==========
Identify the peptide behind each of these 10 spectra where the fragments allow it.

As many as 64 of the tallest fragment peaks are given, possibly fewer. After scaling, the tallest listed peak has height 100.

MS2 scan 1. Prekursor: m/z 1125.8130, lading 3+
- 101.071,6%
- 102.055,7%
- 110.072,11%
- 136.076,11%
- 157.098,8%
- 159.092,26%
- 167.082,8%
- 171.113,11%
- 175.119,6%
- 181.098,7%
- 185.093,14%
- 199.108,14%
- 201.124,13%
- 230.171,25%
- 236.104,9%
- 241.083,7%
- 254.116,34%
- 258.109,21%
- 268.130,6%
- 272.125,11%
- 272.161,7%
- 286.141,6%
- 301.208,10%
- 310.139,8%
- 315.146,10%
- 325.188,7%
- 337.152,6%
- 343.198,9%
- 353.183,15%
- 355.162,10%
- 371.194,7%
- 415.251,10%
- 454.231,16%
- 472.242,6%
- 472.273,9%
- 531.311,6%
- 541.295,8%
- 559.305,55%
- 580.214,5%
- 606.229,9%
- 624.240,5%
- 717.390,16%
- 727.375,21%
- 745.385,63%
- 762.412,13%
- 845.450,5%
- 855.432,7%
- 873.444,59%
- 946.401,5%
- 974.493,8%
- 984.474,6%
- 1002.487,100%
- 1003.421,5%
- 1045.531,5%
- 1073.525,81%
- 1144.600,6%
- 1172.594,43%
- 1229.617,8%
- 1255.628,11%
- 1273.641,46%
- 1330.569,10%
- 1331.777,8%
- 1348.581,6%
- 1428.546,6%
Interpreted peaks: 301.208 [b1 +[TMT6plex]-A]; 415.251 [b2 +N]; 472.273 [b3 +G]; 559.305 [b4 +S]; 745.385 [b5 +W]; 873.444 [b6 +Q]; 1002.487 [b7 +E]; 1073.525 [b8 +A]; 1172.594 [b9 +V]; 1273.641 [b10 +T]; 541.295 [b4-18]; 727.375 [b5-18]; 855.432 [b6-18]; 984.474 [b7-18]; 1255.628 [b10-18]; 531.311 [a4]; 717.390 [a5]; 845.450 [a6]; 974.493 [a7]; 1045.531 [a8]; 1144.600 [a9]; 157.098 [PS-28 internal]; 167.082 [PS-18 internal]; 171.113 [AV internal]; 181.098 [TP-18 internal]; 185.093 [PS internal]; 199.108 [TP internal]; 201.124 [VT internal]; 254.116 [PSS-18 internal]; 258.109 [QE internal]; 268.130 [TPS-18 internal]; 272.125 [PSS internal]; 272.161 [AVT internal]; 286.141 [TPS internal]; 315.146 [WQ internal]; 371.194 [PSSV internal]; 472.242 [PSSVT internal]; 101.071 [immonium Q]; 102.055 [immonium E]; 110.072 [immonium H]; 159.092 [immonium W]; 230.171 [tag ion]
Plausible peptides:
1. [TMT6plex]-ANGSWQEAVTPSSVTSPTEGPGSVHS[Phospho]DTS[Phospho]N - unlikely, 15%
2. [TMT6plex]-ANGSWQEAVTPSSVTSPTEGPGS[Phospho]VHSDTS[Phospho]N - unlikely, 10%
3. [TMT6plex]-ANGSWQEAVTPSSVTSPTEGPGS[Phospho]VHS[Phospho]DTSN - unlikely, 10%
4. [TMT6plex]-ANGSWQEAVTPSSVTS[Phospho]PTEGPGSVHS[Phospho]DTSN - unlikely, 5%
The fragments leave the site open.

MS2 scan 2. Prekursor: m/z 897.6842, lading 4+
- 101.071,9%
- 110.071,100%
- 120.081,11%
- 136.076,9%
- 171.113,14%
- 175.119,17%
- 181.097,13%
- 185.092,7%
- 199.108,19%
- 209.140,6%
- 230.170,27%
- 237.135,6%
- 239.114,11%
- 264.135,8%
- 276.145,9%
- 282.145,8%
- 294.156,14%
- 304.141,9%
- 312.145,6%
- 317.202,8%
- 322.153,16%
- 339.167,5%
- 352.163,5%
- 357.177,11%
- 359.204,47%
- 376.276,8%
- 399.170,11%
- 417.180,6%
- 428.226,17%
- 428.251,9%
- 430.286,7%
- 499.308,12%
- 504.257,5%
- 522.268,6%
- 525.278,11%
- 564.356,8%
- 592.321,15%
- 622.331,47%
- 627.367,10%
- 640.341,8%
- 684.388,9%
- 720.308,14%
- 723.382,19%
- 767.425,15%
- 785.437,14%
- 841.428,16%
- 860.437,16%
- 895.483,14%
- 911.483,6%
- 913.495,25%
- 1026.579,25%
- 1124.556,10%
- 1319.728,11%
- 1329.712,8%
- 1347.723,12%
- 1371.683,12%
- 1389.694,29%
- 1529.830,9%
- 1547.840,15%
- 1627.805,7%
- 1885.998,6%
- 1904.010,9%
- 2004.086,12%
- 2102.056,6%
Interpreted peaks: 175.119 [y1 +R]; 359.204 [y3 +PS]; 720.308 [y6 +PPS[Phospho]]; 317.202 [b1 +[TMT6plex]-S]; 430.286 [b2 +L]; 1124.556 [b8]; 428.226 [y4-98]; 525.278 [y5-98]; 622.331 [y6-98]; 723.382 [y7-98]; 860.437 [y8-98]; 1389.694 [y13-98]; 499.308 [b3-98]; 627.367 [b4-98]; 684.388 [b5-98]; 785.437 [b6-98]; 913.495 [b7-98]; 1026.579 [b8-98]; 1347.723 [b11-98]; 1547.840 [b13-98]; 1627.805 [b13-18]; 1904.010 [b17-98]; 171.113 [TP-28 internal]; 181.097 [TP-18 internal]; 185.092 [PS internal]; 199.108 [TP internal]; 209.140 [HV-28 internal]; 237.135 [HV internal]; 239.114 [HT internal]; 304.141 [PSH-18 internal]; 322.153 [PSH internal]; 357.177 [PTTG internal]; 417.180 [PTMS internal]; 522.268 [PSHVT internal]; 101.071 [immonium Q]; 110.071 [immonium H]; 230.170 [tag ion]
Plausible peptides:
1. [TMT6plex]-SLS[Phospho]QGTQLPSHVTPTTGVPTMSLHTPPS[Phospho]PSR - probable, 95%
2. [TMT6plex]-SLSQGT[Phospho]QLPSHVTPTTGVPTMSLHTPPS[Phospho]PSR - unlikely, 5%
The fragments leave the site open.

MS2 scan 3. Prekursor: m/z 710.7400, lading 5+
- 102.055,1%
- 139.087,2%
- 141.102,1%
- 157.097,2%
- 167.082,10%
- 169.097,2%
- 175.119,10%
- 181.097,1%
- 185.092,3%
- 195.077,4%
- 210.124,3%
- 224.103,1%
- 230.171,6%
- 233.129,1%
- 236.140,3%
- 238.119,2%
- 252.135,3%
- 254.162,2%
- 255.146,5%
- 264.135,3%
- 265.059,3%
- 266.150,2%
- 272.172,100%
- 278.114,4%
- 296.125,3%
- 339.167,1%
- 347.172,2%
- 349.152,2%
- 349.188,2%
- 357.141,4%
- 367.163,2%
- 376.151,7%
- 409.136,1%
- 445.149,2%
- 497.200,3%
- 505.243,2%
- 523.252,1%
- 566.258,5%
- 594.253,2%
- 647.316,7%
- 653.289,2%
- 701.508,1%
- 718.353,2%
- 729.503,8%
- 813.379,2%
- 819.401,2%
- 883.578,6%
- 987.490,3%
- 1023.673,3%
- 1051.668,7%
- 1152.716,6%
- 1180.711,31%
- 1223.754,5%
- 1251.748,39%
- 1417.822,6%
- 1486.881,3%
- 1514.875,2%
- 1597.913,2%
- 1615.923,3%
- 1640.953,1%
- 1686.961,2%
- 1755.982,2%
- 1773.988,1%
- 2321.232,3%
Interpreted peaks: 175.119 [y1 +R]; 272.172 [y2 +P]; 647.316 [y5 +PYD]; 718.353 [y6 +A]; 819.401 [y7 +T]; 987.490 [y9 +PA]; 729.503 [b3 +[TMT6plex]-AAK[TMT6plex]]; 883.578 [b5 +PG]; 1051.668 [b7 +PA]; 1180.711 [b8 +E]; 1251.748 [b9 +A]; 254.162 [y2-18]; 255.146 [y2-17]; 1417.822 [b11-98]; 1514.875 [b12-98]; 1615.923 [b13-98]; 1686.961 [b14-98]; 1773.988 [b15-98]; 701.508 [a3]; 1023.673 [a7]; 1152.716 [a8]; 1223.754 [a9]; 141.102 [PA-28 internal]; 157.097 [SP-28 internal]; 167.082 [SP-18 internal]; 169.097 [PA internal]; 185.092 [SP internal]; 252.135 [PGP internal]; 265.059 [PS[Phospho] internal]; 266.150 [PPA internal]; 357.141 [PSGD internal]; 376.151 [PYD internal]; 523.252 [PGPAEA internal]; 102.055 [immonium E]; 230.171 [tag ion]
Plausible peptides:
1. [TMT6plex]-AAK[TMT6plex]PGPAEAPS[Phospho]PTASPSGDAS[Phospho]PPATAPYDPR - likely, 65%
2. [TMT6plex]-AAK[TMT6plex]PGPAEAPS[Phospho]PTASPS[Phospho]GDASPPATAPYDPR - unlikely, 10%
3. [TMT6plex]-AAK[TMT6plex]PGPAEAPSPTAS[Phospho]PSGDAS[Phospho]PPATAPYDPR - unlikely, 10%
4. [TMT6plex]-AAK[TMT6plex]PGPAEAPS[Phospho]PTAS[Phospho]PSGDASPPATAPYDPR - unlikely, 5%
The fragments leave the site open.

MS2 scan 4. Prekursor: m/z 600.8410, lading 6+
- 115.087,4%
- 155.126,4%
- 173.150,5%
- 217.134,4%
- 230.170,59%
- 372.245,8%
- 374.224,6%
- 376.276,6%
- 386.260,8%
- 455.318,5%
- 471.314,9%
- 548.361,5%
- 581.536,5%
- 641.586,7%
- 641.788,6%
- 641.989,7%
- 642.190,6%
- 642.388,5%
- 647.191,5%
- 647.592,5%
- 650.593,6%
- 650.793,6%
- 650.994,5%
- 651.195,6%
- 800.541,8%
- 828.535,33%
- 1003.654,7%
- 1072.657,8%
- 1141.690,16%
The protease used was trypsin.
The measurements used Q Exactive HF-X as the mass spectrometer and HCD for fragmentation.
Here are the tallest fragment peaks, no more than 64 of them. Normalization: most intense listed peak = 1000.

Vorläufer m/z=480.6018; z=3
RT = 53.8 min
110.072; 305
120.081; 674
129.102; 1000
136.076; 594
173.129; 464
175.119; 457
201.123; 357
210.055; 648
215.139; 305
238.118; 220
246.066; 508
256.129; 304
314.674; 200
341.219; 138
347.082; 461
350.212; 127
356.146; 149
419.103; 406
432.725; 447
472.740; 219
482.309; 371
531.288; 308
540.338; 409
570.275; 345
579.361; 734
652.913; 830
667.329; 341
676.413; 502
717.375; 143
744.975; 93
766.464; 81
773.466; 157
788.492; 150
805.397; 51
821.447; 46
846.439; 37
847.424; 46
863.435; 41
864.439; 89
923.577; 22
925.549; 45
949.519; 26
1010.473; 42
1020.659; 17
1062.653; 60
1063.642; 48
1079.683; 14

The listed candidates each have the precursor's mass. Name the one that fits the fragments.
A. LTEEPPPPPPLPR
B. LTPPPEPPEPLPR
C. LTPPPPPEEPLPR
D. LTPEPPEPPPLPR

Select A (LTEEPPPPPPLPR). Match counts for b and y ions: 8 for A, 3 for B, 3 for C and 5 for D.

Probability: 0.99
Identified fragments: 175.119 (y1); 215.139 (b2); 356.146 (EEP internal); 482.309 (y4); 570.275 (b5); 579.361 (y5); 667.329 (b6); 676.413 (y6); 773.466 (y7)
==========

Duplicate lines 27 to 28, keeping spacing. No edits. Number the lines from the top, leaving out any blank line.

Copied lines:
- 310.139,8%
- 315.146,10%